On Monday the Auburn City Council decided by a vote of 6 to 1 to contract with the Racing to Equity consulting group to provide city leaders and staff with racial equity training and help it develop policies.
A significant change from last week’s study session when, with only Councilmember Larry Brown absent, the council split 3 to 3.
Bill Peloza was the only no vote on Monday. His objection was that the council had not had enough time to study changes to the plan, which he noted, had arrived in their city hall boxes only shortly before the 7 p.m. meeting.
No, more delays, said Councilmember Yolanda Trout-Manuel.
“As I’ve said several times, the cost of this could be greater, like lawsuits, if we didn’t have this training in our city,” Trout-Manuel said.
Last week, councilmember Largo Wales objected to what she had considered the prospective plans overly narrow focus on racial iniquities when, she said, such an effort could also examine and address bias against other groups that deal with discrimination every day.
Wales had likewise questioned where the city would get the money to cover the costs of the program at a time when its tight budget situation and its inability to adequately meet the maintenance needs of its own street system are well known.
Councilman Claude DaCorsi, while supportive of racial equity training, last week questioned why the three council members who won’t be there after the new year – Wales, Peloza and John Holman – should be sitting for all that training.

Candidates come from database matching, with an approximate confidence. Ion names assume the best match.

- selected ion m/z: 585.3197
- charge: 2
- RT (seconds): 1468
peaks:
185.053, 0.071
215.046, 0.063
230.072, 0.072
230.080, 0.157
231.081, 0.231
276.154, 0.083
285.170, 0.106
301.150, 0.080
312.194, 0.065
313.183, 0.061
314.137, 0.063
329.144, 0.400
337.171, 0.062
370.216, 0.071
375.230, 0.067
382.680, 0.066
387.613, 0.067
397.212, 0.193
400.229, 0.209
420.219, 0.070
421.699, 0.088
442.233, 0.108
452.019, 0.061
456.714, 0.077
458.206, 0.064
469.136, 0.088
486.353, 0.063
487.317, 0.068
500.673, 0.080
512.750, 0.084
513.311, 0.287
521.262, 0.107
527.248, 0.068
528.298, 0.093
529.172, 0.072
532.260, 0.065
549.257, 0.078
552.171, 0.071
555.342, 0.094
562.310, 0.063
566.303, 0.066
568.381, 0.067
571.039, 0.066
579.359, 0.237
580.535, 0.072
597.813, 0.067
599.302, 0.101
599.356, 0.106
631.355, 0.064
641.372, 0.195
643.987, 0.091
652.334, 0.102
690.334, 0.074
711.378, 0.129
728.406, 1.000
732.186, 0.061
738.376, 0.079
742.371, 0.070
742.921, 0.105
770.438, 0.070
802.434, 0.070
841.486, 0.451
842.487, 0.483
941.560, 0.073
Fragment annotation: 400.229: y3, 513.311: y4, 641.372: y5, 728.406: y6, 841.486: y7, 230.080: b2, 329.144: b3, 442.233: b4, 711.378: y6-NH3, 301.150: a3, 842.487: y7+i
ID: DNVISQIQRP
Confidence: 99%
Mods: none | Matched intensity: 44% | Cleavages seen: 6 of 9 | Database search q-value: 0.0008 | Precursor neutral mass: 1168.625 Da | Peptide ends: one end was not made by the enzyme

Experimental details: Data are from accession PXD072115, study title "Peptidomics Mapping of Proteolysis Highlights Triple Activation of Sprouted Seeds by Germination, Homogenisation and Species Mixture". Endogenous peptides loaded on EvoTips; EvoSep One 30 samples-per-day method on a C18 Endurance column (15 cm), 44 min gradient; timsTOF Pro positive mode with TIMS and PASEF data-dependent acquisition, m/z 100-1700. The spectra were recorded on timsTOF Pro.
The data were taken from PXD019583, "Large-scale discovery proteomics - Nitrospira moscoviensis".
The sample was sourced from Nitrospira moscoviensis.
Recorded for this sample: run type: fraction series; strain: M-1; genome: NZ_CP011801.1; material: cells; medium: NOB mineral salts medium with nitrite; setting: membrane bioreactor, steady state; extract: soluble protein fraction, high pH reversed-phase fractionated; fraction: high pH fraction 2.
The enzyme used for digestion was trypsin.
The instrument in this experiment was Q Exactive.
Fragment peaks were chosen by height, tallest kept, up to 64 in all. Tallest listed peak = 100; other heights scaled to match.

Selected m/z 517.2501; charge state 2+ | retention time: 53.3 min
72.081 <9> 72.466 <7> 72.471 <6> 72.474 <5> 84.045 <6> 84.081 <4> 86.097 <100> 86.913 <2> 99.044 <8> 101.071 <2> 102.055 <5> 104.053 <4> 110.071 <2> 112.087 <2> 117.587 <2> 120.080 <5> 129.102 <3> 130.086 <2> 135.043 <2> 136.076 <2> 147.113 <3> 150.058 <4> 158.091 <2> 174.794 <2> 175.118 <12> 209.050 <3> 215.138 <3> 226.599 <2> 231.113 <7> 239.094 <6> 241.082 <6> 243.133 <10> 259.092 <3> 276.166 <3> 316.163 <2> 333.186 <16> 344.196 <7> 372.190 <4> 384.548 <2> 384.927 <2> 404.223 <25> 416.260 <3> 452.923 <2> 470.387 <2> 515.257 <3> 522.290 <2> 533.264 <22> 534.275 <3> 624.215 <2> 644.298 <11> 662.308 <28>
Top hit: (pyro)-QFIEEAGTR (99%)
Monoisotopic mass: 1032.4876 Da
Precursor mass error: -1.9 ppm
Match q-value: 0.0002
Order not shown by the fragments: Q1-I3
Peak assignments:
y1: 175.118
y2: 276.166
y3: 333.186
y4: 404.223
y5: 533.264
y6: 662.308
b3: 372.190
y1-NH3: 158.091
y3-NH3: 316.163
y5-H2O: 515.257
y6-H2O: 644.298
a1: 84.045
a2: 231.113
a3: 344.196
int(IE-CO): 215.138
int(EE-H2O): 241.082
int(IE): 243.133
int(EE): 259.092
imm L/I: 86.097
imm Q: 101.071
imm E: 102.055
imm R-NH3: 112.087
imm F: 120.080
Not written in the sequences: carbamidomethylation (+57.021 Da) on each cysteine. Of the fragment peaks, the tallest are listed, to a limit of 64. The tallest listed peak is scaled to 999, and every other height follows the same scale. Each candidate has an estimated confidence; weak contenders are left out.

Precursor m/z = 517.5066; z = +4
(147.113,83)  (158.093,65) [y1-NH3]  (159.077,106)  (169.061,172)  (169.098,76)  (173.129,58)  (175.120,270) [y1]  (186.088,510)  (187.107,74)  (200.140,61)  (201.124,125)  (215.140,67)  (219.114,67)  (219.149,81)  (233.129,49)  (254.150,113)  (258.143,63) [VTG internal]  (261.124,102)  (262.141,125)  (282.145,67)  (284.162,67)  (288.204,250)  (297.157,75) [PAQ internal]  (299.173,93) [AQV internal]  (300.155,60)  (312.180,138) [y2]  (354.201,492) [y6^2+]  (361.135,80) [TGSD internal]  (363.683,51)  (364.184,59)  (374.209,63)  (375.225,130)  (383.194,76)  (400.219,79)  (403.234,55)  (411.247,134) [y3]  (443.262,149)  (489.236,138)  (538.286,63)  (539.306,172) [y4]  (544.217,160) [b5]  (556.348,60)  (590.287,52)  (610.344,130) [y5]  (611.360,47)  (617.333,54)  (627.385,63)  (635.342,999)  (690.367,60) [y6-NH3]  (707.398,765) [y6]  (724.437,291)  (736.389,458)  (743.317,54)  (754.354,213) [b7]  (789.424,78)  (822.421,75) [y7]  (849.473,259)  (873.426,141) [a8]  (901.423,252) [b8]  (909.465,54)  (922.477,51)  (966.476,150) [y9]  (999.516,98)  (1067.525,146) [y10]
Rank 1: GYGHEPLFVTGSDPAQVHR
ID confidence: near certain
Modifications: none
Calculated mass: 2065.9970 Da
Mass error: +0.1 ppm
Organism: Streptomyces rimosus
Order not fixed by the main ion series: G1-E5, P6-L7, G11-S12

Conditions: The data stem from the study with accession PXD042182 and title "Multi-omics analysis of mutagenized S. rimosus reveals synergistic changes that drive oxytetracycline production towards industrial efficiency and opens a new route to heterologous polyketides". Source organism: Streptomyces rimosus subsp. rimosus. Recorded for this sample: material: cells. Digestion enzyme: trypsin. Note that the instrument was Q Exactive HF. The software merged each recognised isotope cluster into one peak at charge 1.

Why not, DaCorsi suggested, delay training for a year to benefit the three freshman council members who will be there in 2020?
But a series of sweeping changes to the plan effected by city staff and others over the last week turned Wales and DaCorsi into enthusiastic yes votes, Candis Martinson, Direct or Human Resources and Risk Management for the city of Auburn, explained what the revised plan does:
• Trims the original $400,000, three-year plan to two years at a reduced cost of $141,150;
• Delays council training under the plan until 2020 so the three new council members can participate;
• Defers original community engagement measures in favor of revisiting them when the plan has run its two-year course. to allow recommendations about moving the plan forward;
• Delays the train-the-trainer program to “institutionalize” the training, that is, to bring it in house, until after the relationship with Racing to Equity ends.
“I’m in awe, in that I had a number of concerns, and every one of them you very aggressively dealt with in what I see as a positive way, and how you’ve sequenced the funding of it so we can make mid-term additions and subtractions,” Wales said to Martinson.
“I appreciate the effort that you and the mayor and others have taken in presenting us tonight with a resolution that I would say is workable,” DaCorsi said.